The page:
Competition: Going Electric at Formula Hybrid
“We completely rebuilt last year’s car so that it could hold the battery and house all of the necessary electric components. This involved re-welding the frame, building an electric motor, and optimizing all of the car’s systems for electric operation,” says DFR captain Darren Reis Th’13. “Going all-electric was quite the engineering challenge.”
But challenge is what Formula Hybrid is all about. “It’s the most difficult and most challenging of all the SAE Collegiate Design Series competitions,” says organizer Douglas Fraser.
Since Formula Hybrid, held at the New Hampshire Motor Speedway in Loudon, N.H., in early May, requires students to collaborate across mechanical and electrical engineering disciplines, corporate sponsors Chrysler, Ford, and General Motors view the competition as a unique recruitment opportunity. “I was on Drexel University’s team last year,” says GM’s Nathalie Capati. “From it, I got recruited into the field of hybrid-electric vehicles.” Serving as a technical inspector at this year’s competition, Capati looked for the latest talents. “Seeing the teams working together is enough for me to recruit them. At Formula Hybrid I can see them in their real form,” she says.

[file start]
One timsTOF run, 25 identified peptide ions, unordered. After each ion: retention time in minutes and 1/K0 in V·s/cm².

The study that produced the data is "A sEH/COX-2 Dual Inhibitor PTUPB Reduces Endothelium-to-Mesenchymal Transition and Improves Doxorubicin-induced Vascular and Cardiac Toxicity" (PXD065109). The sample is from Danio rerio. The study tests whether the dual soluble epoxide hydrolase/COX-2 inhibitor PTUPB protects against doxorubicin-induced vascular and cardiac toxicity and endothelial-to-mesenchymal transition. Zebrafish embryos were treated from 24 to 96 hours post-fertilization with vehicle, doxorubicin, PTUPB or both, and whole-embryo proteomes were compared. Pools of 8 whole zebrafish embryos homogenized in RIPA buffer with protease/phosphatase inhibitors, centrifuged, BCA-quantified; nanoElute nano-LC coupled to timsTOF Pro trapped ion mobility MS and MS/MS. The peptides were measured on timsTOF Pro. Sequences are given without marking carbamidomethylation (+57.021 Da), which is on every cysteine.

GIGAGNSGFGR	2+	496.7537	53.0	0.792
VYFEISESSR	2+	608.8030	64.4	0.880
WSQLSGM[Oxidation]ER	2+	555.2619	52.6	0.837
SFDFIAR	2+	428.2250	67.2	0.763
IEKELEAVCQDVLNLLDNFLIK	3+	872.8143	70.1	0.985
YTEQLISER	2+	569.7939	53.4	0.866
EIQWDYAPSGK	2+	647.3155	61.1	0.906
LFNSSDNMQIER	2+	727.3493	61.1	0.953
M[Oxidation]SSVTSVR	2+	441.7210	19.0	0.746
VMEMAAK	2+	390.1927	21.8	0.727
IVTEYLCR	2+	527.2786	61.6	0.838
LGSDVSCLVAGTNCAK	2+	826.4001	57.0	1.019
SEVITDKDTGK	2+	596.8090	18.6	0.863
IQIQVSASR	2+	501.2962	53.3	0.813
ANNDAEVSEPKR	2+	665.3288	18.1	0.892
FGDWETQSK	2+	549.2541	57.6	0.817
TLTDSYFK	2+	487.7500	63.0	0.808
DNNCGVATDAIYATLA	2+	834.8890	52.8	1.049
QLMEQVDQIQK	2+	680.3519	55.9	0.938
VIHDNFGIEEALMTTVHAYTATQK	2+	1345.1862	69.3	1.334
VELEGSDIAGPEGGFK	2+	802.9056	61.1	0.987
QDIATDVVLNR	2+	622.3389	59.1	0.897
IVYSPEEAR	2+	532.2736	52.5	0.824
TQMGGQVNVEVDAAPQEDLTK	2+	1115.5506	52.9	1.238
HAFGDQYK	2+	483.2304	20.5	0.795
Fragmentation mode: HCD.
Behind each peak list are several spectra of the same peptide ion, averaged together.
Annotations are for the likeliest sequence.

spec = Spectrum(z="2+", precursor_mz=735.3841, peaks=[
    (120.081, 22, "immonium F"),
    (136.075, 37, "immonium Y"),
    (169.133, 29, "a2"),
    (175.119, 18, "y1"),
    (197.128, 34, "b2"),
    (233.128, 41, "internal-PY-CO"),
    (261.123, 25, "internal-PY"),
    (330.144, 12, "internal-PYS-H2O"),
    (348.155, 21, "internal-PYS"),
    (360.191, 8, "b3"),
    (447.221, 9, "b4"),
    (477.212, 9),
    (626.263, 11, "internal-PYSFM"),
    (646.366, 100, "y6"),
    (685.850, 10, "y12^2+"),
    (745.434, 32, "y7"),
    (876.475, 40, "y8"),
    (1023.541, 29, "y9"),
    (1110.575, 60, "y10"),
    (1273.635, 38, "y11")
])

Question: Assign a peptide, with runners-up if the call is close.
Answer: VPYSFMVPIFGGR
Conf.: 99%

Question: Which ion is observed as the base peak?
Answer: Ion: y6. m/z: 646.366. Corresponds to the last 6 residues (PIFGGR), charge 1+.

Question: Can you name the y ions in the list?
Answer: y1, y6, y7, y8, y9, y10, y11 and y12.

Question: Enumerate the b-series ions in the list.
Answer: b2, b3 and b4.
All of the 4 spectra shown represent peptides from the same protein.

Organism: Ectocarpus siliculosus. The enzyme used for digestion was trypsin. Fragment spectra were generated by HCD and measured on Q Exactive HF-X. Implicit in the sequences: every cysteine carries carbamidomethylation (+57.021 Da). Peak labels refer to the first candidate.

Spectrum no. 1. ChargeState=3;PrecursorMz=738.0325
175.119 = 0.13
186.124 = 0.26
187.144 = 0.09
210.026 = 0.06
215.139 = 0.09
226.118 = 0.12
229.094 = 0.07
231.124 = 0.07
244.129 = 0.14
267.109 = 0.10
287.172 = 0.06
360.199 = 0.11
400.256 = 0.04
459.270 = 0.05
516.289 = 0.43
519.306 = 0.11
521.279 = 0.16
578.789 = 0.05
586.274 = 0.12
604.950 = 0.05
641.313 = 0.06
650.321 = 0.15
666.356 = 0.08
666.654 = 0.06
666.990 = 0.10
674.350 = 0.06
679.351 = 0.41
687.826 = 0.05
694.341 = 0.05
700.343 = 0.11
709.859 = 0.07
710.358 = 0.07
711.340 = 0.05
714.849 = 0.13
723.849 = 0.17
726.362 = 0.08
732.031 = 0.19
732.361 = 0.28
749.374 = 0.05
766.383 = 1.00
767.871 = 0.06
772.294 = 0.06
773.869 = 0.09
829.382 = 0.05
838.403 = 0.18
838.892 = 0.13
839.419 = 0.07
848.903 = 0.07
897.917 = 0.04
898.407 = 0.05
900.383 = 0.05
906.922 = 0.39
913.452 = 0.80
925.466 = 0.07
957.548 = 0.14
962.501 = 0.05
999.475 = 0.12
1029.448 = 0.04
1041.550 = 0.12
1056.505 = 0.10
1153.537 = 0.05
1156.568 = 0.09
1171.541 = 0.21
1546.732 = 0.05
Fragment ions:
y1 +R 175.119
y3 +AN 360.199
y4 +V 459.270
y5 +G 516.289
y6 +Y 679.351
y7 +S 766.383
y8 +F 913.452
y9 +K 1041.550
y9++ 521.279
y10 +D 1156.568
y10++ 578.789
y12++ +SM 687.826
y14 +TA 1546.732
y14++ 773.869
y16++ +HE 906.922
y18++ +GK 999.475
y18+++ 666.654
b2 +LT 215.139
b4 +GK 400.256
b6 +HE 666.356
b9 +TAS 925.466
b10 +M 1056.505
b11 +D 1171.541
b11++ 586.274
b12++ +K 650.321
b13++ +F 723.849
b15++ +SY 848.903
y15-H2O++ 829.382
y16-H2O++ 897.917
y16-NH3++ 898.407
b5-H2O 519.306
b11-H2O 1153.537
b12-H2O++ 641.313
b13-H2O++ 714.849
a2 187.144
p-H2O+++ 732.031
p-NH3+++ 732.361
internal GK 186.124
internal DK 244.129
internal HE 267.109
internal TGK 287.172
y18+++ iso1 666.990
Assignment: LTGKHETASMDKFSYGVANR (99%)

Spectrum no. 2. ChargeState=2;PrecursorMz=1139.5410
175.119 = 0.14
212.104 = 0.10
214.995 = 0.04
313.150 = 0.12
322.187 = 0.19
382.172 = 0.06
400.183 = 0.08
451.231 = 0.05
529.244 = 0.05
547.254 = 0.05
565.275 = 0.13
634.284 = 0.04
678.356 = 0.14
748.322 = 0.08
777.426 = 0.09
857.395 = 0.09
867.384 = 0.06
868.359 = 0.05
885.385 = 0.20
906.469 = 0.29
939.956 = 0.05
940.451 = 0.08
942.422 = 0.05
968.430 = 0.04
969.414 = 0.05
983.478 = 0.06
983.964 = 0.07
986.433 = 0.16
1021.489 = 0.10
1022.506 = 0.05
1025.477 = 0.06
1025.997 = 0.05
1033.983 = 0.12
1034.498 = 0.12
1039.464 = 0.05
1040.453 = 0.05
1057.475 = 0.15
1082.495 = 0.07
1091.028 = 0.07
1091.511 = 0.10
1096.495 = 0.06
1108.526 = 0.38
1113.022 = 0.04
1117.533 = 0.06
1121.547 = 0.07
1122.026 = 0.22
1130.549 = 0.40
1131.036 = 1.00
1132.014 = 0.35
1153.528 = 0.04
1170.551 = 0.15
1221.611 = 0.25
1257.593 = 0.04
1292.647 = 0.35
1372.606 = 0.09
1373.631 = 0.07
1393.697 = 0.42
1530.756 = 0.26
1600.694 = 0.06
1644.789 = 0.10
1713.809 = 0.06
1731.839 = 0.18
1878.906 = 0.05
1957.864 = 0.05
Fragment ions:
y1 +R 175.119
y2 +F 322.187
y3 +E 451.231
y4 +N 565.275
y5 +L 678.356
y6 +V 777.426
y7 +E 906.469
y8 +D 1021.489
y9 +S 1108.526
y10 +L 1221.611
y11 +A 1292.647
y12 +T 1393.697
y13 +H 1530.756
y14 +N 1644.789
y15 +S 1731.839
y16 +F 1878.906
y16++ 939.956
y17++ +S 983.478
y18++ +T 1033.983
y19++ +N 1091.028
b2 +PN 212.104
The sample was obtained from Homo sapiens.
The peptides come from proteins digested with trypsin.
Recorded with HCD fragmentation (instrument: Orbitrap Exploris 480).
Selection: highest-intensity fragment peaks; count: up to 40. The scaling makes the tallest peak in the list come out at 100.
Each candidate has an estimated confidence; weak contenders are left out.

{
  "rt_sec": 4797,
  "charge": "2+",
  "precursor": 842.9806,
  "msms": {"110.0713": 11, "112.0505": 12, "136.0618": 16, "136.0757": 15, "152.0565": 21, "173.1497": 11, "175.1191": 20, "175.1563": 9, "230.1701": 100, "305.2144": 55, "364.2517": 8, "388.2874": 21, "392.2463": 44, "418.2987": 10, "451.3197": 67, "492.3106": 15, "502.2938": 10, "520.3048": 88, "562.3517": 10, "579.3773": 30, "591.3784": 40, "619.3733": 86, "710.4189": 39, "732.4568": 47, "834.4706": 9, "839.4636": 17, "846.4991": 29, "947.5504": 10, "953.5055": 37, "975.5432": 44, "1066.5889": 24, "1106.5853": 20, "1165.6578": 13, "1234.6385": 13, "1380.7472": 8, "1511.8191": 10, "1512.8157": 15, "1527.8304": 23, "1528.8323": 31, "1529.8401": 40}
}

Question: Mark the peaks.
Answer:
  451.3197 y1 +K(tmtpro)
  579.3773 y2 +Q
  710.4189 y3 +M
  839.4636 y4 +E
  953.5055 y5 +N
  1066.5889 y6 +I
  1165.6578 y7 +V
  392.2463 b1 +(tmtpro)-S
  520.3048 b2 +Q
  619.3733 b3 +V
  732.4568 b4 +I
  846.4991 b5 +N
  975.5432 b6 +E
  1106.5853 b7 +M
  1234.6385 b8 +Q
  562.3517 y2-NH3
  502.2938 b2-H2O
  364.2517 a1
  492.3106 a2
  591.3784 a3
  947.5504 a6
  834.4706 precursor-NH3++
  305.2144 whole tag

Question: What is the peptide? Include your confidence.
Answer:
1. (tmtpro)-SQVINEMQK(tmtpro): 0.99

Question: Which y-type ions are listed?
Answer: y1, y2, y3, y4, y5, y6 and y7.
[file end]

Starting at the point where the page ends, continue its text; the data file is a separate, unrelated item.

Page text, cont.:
This year’s 11 teams experienced a new competitive twist: The 22-km endurance event took place on the speedway’s sports car road course instead of its oval track. With two climbs per lap, the course favored cars with effective regenerative braking.
DFR’s all-electric vehicle scored well. The team took first place in the all-electric category, won the IEEE Excellence in Engineering Award, and earned a Ford Efficiency Award.comments powered by Disqus